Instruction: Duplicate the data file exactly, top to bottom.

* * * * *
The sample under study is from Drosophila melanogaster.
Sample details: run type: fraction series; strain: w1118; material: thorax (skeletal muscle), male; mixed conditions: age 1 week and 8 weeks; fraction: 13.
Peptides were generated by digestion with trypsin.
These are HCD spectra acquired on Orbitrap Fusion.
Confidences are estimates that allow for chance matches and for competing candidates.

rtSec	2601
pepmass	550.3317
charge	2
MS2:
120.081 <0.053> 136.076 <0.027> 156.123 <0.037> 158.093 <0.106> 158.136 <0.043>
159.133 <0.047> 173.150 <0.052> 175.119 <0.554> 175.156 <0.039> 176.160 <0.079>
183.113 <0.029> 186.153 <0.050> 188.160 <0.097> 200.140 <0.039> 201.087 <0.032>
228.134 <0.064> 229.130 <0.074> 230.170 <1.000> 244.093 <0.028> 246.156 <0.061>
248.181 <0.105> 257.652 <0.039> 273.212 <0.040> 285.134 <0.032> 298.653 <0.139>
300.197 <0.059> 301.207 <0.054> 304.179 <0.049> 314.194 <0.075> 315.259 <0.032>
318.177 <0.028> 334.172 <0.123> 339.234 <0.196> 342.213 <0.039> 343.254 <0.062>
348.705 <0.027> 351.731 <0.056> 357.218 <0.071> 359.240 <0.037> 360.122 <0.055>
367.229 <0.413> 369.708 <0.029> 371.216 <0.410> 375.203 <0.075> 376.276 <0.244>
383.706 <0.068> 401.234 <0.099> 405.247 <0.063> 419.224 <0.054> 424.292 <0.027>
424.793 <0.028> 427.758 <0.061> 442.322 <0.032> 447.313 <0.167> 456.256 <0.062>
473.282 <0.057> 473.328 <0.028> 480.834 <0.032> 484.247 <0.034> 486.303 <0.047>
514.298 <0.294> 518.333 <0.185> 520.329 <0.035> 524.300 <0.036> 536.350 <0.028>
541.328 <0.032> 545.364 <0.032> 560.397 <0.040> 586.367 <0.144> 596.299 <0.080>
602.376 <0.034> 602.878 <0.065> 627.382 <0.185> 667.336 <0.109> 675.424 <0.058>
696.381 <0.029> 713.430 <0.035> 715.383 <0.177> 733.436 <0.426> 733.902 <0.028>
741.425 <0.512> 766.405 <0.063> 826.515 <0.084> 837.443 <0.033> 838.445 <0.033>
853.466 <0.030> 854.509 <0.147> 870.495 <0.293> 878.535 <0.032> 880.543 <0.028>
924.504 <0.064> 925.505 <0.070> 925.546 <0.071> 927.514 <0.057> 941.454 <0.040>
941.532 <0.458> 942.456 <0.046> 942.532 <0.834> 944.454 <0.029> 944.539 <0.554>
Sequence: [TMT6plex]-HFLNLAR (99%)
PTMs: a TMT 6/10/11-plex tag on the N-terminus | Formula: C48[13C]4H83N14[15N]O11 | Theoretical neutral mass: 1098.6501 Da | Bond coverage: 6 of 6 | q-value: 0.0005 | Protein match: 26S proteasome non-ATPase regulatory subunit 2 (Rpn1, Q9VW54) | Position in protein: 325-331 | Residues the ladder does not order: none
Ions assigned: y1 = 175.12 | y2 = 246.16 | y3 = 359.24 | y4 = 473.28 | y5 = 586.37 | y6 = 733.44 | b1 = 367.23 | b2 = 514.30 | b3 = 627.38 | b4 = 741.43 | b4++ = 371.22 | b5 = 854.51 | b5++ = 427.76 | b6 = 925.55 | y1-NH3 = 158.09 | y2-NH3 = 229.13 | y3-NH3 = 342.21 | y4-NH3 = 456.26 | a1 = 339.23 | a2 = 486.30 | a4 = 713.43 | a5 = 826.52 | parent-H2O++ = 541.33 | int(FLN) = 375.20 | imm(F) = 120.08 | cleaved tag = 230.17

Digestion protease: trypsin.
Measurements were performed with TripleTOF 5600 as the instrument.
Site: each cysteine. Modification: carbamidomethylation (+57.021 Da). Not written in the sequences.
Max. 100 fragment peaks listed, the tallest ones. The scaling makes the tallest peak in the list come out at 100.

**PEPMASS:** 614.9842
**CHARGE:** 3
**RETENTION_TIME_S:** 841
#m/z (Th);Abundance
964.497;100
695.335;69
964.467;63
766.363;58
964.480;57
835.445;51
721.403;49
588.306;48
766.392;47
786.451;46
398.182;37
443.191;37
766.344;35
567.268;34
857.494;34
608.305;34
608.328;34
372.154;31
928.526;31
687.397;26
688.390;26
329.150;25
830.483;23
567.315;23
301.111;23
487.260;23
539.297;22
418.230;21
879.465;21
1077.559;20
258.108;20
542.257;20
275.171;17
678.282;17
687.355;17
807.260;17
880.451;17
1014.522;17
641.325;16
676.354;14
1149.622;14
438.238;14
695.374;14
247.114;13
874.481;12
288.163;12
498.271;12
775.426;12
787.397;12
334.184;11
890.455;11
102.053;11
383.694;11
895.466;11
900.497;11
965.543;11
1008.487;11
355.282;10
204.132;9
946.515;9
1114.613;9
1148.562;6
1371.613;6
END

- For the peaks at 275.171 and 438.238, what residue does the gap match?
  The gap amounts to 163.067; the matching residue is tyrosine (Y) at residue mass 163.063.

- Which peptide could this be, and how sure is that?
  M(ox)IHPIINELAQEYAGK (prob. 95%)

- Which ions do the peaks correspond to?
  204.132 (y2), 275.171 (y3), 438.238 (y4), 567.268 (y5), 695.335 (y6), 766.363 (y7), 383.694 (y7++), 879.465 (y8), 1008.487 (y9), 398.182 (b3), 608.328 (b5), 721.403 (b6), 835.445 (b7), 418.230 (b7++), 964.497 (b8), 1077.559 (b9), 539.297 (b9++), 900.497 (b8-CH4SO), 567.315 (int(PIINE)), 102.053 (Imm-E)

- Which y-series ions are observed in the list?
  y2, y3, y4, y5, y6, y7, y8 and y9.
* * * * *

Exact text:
The sample under study is from Drosophila melanogaster.
Sample details: run type: fraction series; strain: w1118; material: thorax (skeletal muscle), male; mixed conditions: age 1 week and 8 weeks; fraction: 13.
Peptides were generated by digestion with trypsin.
These are HCD spectra acquired on Orbitrap Fusion.
Confidences are estimates that allow for chance matches and for competing candidates.

rtSec	2601
pepmass	550.3317
charge	2
MS2:
120.081 <0.053> 136.076 <0.027> 156.123 <0.037> 158.093 <0.106> 158.136 <0.043>
159.133 <0.047> 173.150 <0.052> 175.119 <0.554> 175.156 <0.039> 176.160 <0.079>
183.113 <0.029> 186.153 <0.050> 188.160 <0.097> 200.140 <0.039> 201.087 <0.032>
228.134 <0.064> 229.130 <0.074> 230.170 <1.000> 244.093 <0.028> 246.156 <0.061>
248.181 <0.105> 257.652 <0.039> 273.212 <0.040> 285.134 <0.032> 298.653 <0.139>
300.197 <0.059> 301.207 <0.054> 304.179 <0.049> 314.194 <0.075> 315.259 <0.032>
318.177 <0.028> 334.172 <0.123> 339.234 <0.196> 342.213 <0.039> 343.254 <0.062>
348.705 <0.027> 351.731 <0.056> 357.218 <0.071> 359.240 <0.037> 360.122 <0.055>
367.229 <0.413> 369.708 <0.029> 371.216 <0.410> 375.203 <0.075> 376.276 <0.244>
383.706 <0.068> 401.234 <0.099> 405.247 <0.063> 419.224 <0.054> 424.292 <0.027>
424.793 <0.028> 427.758 <0.061> 442.322 <0.032> 447.313 <0.167> 456.256 <0.062>
473.282 <0.057> 473.328 <0.028> 480.834 <0.032> 484.247 <0.034> 486.303 <0.047>
514.298 <0.294> 518.333 <0.185> 520.329 <0.035> 524.300 <0.036> 536.350 <0.028>
541.328 <0.032> 545.364 <0.032> 560.397 <0.040> 586.367 <0.144> 596.299 <0.080>
602.376 <0.034> 602.878 <0.065> 627.382 <0.185> 667.336 <0.109> 675.424 <0.058>
696.381 <0.029> 713.430 <0.035> 715.383 <0.177> 733.436 <0.426> 733.902 <0.028>
741.425 <0.512> 766.405 <0.063> 826.515 <0.084> 837.443 <0.033> 838.445 <0.033>
853.466 <0.030> 854.509 <0.147> 870.495 <0.293> 878.535 <0.032> 880.543 <0.028>
924.504 <0.064> 925.505 <0.070> 925.546 <0.071> 927.514 <0.057> 941.454 <0.040>
941.532 <0.458> 942.456 <0.046> 942.532 <0.834> 944.454 <0.029> 944.539 <0.554>
Sequence: [TMT6plex]-HFLNLAR (99%)
PTMs: a TMT 6/10/11-plex tag on the N-terminus | Formula: C48[13C]4H83N14[15N]O11 | Theoretical neutral mass: 1098.6501 Da | Bond coverage: 6 of 6 | q-value: 0.0005 | Protein match: 26S proteasome non-ATPase regulatory subunit 2 (Rpn1, Q9VW54) | Position in protein: 325-331 | Residues the ladder does not order: none
Ions assigned: y1 = 175.12 | y2 = 246.16 | y3 = 359.24 | y4 = 473.28 | y5 = 586.37 | y6 = 733.44 | b1 = 367.23 | b2 = 514.30 | b3 = 627.38 | b4 = 741.43 | b4++ = 371.22 | b5 = 854.51 | b5++ = 427.76 | b6 = 925.55 | y1-NH3 = 158.09 | y2-NH3 = 229.13 | y3-NH3 = 342.21 | y4-NH3 = 456.26 | a1 = 339.23 | a2 = 486.30 | a4 = 713.43 | a5 = 826.52 | parent-H2O++ = 541.33 | int(FLN) = 375.20 | imm(F) = 120.08 | cleaved tag = 230.17

Digestion protease: trypsin.
Measurements were performed with TripleTOF 5600 as the instrument.
Site: each cysteine. Modification: carbamidomethylation (+57.021 Da). Not written in the sequences.
Max. 100 fragment peaks listed, the tallest ones. The scaling makes the tallest peak in the list come out at 100.

**PEPMASS:** 614.9842
**CHARGE:** 3
**RETENTION_TIME_S:** 841
#m/z (Th);Abundance
964.497;100
695.335;69
964.467;63
766.363;58
964.480;57
835.445;51
721.403;49
588.306;48
766.392;47
786.451;46
398.182;37
443.191;37
766.344;35
567.268;34
857.494;34
608.305;34
608.328;34
372.154;31
928.526;31
687.397;26
688.390;26
329.150;25
830.483;23
567.315;23
301.111;23
487.260;23
539.297;22
418.230;21
879.465;21
1077.559;20
258.108;20
542.257;20
275.171;17
678.282;17
687.355;17
807.260;17
880.451;17
1014.522;17
641.325;16
676.354;14
1149.622;14
438.238;14
695.374;14
247.114;13
874.481;12
288.163;12
498.271;12
775.426;12
787.397;12
334.184;11
890.455;11
102.053;11
383.694;11
895.466;11
900.497;11
965.543;11
1008.487;11
355.282;10
204.132;9
946.515;9
1114.613;9
1148.562;6
1371.613;6
END

- For the peaks at 275.171 and 438.238, what residue does the gap match?
  The gap amounts to 163.067; the matching residue is tyrosine (Y) at residue mass 163.063.

- Which peptide could this be, and how sure is that?
  M(ox)IHPIINELAQEYAGK (prob. 95%)

- Which ions do the peaks correspond to?
  204.132 (y2), 275.171 (y3), 438.238 (y4), 567.268 (y5), 695.335 (y6), 766.363 (y7), 383.694 (y7++), 879.465 (y8), 1008.487 (y9), 398.182 (b3), 608.328 (b5), 721.403 (b6), 835.445 (b7), 418.230 (b7++), 964.497 (b8), 1077.559 (b9), 539.297 (b9++), 900.497 (b8-CH4SO), 567.315 (int(PIINE)), 102.053 (Imm-E)

- Which y-series ions are observed in the list?
  y2, y3, y4, y5, y6, y7, y8 and y9.